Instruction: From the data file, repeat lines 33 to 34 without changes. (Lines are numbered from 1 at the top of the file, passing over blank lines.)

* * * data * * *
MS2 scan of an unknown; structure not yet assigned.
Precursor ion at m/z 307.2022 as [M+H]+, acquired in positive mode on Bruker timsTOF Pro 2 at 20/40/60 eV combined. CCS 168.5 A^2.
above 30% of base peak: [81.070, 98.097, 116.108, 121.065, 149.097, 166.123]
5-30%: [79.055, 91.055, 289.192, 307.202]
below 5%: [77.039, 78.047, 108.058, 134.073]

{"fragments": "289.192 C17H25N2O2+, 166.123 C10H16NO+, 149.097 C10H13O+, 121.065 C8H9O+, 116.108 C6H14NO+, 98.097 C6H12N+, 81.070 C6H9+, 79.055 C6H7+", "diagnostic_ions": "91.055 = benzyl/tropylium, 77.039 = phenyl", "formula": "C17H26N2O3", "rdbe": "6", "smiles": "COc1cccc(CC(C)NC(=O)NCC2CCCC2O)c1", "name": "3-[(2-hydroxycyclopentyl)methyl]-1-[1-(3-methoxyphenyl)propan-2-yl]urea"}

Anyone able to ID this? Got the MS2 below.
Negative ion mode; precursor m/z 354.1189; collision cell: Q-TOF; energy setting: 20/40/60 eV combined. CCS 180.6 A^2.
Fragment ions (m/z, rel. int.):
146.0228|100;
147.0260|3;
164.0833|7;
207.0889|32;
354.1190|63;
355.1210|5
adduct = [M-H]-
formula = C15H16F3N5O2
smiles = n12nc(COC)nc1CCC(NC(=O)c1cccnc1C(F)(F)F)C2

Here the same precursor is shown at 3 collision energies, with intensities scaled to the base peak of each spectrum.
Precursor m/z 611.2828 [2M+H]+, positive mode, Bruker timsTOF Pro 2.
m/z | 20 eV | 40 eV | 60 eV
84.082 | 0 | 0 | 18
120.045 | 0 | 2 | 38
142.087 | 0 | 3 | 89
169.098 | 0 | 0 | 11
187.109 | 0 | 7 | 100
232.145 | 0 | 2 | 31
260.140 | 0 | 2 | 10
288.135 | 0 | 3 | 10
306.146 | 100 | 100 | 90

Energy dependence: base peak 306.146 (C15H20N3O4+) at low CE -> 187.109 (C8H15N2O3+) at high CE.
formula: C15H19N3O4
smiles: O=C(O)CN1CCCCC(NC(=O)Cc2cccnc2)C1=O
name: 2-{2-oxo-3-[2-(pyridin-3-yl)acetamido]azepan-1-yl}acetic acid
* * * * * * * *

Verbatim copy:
smiles: O=C(O)CN1CCCCC(NC(=O)Cc2cccnc2)C1=O
name: 2-{2-oxo-3-[2-(pyridin-3-yl)acetamido]azepan-1-yl}acetic acid